The assessment, better known as the Arctic Report Card, presents a bleak glimpse into a future marked by dead seals, bald patches and a large bloom of algae roughly the size of California stretching off the coast of Greenland, potentially suffocating wildlife.
“As we remove sea ice from the surface of the ocean, we’re removing a really important light limitation to the system,” Karen Frey, one of the lead authors in the Arctic Report Card, said in an interview.
“We’re starting to see the prevalence of certain types of harmful blooms that are also being observed in marine mammals and seabirds and whales as well.”
Equally as concerning was the report’s conclusion that the Arctic already may have become a net emitter of planet-warming carbon emissions due to thawing permafrost, which researchers said would accelerate global warming.
Permafrost is the carbon-rich frozen soil that covers 24 per cent of the Northern Hemisphere’s land mass that stretches across Alaska, Canada, Siberia and Greenland.
The Arctic Report Card is an annual volume created by the National Oceanic and Atmospheric Administration of peer-reviewed environmental observations and analysis of ongoing Arctic changes. Its 14th iteration was released Tuesday at the American Geophysical Union’s fall meeting in San Francisco.
Compiled by 81 scientists from 12 nations, the 2019 report card tracked a number of environmental indicators that inform decisions by local, state and federal leaders.
The report said the warming air temperatures are driving changes in the Arctic environment that affect ecosystems and communities on a regional and global scale.
At the centre of their findings was what researchers said was the Arctic’s “persistent” warming, which melted 77 per cent of the Arctic’s new layers of ice by March of this year. Since the 1980s, the Arctic’s ice has become “younger, thinner,” and “more fragile,” making it more likely to melt out in the summer, scientists said.
The Arctic continues to warm at a rate that is currently twice as fast as the global average, according to the report, a pace Frey said the region has been inching towards for several decades.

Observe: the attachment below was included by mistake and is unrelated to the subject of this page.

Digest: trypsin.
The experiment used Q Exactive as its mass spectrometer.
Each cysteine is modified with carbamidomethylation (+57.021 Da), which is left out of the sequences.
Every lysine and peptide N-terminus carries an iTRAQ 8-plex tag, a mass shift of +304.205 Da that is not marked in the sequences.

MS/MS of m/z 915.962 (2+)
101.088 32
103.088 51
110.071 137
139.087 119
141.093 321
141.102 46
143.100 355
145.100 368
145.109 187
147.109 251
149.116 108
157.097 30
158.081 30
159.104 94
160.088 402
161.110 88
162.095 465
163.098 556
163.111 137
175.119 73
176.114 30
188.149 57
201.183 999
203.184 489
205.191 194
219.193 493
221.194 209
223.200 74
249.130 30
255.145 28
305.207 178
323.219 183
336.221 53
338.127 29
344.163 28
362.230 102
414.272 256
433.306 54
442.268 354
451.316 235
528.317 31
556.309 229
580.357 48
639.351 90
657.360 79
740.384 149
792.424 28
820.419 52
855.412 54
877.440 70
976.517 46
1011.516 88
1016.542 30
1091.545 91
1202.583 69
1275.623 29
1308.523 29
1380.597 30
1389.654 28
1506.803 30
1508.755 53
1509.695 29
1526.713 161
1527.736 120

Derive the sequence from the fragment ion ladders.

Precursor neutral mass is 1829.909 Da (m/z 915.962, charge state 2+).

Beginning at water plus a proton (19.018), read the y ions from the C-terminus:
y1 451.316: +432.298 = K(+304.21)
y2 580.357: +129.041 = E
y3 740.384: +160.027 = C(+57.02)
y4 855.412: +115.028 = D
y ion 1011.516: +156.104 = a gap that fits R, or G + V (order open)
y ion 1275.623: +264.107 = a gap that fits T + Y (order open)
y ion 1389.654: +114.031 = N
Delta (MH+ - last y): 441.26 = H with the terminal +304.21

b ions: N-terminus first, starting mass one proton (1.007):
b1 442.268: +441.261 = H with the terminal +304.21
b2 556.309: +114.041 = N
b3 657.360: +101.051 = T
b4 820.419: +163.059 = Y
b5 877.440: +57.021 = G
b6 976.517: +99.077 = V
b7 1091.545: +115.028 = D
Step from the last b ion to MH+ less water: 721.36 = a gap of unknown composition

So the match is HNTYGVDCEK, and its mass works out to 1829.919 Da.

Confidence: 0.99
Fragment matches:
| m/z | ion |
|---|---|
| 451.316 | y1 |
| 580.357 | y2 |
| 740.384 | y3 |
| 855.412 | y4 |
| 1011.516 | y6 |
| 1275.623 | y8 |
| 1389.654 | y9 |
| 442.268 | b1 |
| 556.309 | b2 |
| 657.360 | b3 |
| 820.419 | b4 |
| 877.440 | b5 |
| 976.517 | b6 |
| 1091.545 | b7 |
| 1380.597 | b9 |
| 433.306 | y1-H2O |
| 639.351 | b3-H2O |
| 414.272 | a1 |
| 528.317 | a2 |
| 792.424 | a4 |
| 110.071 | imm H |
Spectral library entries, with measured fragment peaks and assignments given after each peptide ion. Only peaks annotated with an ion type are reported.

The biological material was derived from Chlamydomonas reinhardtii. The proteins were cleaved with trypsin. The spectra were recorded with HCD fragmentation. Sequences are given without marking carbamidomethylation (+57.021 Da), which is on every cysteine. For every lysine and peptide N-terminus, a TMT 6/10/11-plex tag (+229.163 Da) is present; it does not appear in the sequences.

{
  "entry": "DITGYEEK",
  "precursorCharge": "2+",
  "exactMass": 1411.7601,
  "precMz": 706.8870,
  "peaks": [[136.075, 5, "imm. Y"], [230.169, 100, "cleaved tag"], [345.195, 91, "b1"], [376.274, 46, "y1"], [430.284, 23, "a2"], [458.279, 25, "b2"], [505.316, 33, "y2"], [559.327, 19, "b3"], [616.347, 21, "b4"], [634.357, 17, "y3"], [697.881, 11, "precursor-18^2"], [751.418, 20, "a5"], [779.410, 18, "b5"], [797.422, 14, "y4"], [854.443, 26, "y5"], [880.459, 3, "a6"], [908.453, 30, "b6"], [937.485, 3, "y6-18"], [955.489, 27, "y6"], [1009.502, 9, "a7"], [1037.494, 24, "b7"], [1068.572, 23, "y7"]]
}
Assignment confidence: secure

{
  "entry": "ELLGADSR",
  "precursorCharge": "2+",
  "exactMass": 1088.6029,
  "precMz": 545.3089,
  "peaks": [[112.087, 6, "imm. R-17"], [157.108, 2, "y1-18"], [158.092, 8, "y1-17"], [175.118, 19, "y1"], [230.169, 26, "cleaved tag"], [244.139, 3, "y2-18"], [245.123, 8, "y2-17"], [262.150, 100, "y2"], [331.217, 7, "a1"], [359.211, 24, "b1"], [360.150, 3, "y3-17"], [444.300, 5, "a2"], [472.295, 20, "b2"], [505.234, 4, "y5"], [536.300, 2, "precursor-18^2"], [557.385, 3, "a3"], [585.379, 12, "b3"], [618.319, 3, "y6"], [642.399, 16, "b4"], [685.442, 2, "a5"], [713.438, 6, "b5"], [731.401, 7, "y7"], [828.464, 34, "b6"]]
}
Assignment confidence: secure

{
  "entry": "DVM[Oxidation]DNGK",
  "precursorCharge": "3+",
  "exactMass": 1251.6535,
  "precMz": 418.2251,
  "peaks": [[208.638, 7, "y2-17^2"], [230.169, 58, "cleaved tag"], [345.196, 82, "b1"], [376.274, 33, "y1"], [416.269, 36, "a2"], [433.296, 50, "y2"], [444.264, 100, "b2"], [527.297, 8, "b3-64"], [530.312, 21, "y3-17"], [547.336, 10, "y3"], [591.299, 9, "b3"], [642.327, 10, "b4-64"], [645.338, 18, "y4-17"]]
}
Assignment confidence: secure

When the Arctic’s bright, white surfaces melt, they expose darker surfaces, accelerating warming and leading to declining sea ice and increased marine plant growth.
“The white surfaces of snow and ice reflect sunlight back to space, helping cool the Arctic region. The darker surfaces of land and ocean absorb sunlight, warming the Arctic region,” the report said.
The report card showed the average annual land surface air temperature in the Arctic between Oct. 2018 and Aug. 2019 was the second-warmest since 1900. Satellite records listed in the report showed significant levels of “greening” across most of the Arctic’s tundra regions, especially Alaska’s North Slope, mainland Canada, and the Russian Far East.
Researchers noted that the greening didn’t affect all regions. Others showed no changes or “browning,” like the Canadian Archipelago, southwestern Alaska, and parts of northwestern Siberia.
The amount of sea ice at the end of this summer was tied with 2007 and 2016 as the second lowest since satellite observations began in 1979, researchers found. The amount of snow covering the North American Arctic in May was the fifth lowest for that month in 53 years.
The report added that June snow cover was the third lowest measured, along with exceptionally early snow melt observed over the northwestern Canadian Arctic and Alaska during March — a month when maximum snow depth is normally reached.
Frey said all nine regions across the Arctic showed increasing trends in marine algae growth over the 2003–2019 period, with the strongest increases in the Eurasian Arctic, Barents Sea, and Greenland Sea regions.
Frey, who is also a polar scientist and associate professor at Clark University, said half of all photosynthesis occurs in the world’s oceans, which means half of the oxygen people breathe is generated by the high seas.
She highlighted the importance of the ocean in moving carbon around the planet, stressing that the inability to do so could be “especially troubling” for humans and wildlife in the region.
“In these remote communities, the ability to have an early warning system of when the top local blooms may be problematic for the ecosystems and ultimately to humans, really doesn’t sufficiently exist,” said Frey.
The near-extinction of species could be difficult to reverse because of how much time it takes for wildlife to grow and reproduce, but Frey said sea ice is relatively thin.
“What that means is that it may be relatively easy to grow it back as well under cooler conditions,” said Frey, who stressed the importance of a change in policy to avoid reaching a point of no return when it comes to the Arctic.
“You have to think that we as humans have the power to change policy such that sea ice in particular may be a reversible entity,” she said.